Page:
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Maps of early Johannesburg were used by Clive Chipkin in his seminar on Memory in the City at Wits University.

Joburg's architectural history was explored by author and architect Clive Chipkin, who has written two books about the city of gold, at the University of the Witwatersrand on Tuesday, 11 August.

More than a hundred academics, including from the university's School of Architecture, listened as Chipkin detailed the beginning of the world-famous city that today is home to millions of people - and is still growing. His talk was entitled "Reading the streets, a walk through Johannesburg".

The talk, which was illustrated with the use of various maps and photographs of the old gold mining town, was part of a series of seminars being held by the School of Architecture and Planning, called Memory in the City.

One of the illustrations showed an undeveloped Johannesburg in 1885, a year before gold was found. He pointed out that in 1888, Johannesburg was a "city in the middle of nowhere". Though it was already becoming industrialised because of the gold mining, its architecture had not yet gained meaningful momentum.

The Melville Koppies, however, "do catch one's attention" he said, showing an earlier map of what was to become the thriving metropolis of Johannesburg.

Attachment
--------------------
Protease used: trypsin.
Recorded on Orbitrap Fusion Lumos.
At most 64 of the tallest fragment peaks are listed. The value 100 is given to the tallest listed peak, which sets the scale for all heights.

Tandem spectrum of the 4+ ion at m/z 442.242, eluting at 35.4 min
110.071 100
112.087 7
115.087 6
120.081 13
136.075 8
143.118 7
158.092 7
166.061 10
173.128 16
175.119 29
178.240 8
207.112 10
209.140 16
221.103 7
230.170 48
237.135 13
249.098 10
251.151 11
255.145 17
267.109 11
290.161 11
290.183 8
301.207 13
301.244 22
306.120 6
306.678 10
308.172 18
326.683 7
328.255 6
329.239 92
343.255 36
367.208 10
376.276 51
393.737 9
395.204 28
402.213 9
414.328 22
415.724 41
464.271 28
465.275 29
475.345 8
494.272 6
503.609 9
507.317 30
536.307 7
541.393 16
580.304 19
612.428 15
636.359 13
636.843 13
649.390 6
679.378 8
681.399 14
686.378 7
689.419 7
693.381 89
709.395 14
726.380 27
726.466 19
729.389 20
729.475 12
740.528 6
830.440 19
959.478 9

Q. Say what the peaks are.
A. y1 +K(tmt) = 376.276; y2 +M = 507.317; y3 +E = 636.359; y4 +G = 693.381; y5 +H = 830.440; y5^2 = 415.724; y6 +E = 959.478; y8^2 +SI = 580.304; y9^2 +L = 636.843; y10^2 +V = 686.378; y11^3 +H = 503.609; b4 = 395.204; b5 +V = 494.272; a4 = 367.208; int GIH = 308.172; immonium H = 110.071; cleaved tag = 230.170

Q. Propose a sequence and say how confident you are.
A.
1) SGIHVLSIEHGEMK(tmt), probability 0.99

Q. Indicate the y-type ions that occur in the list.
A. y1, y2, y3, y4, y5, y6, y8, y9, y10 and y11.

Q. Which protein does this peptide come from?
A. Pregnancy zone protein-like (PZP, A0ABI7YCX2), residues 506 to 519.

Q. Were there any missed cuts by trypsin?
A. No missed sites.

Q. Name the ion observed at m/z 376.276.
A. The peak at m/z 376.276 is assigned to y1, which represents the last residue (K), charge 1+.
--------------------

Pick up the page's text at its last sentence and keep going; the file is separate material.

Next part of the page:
Speaking about the buildings that came later, Chipkin said a range of old buildings in Joburg - as well as the Union Buildings in Pretoria - were influenced by English architecture. Well-designed buildings in Paris and London were also discussed.

Asked for a comment on the calabash-style design of Soccer City Stadium, on the outskirts of Soweto, Chipkin said: "I thought the old stadium, where we welcomed [Walter] Sisulu and [Nelson] Mandela was simple and South African.

"I'm disturbed by designs that try to be South African by application."

Chipkin is the author of Johannesburg Style and Johannesburg Transitions, both of which explore the development of the city's built environment and its inhabitants.

The Wits seminars started on 28 July and will run until October. The next talk will be delivered by Ali Hlongwane, the chief curator of Museum Africa, on 18 August, who will analyse the memorials and monuments built in commemoration of the 16 June 1976 student uprising. The uprising began in Soweto and spread across the country.

Eric Itzkin, the deputy director of immovable heritage in the City's arts, culture and heritage department, will lead a seminar discussing the transformation of Gandhi Square, in the inner city, on 22 September.

Fana Sihlongonyane, Liz Gunner, Phillip Bonner and Kathy Munro will also lead seminars, while the final in the series will be delivered by Federico Freschi, a visual arts lecturer at Wits. He will discuss the diversity of the country's public buildings and spaces.

For more information on the seminars, contact Zakiyyah Ayob on or Naomi Roux on, or phone 011 717 7730.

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